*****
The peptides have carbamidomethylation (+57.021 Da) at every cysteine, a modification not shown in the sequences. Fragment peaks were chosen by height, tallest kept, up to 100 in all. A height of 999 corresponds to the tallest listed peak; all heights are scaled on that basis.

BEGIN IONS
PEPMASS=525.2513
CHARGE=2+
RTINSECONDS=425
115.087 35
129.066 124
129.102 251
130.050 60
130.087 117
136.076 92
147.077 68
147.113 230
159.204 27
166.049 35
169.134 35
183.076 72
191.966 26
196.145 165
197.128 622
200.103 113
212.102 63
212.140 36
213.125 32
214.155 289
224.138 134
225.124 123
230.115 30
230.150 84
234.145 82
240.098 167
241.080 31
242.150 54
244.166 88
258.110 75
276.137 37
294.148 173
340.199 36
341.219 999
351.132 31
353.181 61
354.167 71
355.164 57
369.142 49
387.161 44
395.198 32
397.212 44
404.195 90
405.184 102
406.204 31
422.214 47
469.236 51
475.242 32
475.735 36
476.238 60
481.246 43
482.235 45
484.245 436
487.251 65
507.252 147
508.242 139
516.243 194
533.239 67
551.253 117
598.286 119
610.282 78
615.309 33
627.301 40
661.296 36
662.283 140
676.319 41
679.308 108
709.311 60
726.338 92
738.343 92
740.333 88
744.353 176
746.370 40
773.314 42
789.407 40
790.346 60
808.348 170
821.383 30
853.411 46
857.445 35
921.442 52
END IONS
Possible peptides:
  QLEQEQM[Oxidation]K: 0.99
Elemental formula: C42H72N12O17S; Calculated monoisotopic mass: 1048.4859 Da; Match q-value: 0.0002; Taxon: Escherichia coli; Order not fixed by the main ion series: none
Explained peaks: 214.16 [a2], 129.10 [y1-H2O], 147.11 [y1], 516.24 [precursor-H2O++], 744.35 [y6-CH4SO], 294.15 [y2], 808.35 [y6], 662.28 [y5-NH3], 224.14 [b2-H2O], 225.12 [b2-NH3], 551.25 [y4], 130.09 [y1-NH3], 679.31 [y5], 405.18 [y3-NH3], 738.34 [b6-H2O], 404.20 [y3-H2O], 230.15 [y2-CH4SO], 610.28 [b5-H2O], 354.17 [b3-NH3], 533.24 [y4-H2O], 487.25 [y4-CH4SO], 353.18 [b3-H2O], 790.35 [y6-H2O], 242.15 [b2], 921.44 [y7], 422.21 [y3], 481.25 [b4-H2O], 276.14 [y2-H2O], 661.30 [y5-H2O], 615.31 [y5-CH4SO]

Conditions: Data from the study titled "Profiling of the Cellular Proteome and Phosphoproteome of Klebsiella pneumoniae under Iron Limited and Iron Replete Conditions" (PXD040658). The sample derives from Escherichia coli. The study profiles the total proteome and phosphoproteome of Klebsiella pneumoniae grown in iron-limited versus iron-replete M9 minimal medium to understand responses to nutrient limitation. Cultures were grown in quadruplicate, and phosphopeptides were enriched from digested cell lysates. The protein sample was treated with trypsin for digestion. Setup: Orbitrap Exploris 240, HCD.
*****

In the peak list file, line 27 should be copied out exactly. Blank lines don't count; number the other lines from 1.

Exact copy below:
225.124 123